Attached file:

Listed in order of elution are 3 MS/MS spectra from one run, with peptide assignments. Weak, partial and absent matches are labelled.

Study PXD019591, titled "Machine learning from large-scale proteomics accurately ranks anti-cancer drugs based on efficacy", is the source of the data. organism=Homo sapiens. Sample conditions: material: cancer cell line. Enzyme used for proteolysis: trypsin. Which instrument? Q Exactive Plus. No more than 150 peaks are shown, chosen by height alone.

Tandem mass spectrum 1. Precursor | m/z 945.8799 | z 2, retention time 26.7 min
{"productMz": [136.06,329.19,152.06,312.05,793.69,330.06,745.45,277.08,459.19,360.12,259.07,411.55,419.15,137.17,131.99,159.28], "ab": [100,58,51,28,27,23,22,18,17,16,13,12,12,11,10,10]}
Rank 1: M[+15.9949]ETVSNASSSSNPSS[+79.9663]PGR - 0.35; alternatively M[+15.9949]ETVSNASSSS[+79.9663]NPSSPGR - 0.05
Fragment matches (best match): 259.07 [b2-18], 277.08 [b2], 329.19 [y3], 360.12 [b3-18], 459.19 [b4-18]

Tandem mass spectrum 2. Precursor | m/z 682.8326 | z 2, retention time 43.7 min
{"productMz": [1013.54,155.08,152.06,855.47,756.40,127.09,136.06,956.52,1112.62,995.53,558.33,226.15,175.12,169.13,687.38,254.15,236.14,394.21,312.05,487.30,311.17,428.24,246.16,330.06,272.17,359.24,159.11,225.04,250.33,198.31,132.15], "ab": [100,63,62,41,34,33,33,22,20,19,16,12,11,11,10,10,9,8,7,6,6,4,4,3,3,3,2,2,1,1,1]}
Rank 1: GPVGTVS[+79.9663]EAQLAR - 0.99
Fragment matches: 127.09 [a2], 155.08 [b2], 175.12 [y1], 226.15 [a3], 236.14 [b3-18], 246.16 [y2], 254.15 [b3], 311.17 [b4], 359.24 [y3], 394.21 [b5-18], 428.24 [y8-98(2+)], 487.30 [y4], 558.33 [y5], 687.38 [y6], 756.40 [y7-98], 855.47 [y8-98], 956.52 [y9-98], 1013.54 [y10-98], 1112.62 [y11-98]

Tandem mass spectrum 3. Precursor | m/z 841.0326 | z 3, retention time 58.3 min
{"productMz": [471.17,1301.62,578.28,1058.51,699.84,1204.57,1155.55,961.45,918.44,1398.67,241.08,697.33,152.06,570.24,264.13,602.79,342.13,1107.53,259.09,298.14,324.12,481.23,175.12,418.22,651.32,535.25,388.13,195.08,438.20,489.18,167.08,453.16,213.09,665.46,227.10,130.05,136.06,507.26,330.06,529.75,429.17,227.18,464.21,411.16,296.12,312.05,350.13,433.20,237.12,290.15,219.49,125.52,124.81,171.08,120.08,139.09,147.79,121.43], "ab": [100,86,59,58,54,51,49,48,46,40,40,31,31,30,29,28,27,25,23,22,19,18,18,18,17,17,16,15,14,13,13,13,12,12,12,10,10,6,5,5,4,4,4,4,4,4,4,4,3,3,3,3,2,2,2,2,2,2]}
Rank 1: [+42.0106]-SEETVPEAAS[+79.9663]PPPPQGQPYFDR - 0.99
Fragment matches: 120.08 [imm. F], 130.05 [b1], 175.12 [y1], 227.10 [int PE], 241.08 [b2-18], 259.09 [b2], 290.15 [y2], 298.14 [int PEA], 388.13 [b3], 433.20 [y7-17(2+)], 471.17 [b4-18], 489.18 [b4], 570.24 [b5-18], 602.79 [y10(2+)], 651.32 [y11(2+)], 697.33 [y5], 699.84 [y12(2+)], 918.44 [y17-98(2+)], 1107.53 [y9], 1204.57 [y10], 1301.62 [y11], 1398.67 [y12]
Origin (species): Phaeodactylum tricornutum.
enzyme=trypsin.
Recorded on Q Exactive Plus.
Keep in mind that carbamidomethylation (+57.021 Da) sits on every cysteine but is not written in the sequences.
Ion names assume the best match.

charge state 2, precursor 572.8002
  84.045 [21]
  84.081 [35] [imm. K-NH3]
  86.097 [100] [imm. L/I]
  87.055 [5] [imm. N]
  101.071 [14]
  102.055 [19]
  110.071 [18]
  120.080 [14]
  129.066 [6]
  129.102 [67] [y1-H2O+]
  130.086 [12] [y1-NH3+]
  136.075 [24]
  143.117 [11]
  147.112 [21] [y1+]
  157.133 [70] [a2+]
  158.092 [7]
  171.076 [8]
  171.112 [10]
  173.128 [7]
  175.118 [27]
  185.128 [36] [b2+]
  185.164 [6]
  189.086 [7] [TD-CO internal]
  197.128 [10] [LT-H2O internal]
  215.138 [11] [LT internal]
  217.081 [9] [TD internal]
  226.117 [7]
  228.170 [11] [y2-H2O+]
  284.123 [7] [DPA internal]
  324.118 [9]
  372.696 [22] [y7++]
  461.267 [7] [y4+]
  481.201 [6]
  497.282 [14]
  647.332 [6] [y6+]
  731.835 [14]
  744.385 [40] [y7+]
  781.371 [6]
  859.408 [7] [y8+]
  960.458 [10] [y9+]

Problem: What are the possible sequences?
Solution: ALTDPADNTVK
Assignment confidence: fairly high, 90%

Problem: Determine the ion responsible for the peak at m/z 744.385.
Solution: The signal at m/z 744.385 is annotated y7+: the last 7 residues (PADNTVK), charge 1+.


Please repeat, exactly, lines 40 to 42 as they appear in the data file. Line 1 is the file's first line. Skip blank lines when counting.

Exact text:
  175.118 [27]
  185.128 [36] [b2+]
  185.164 [6]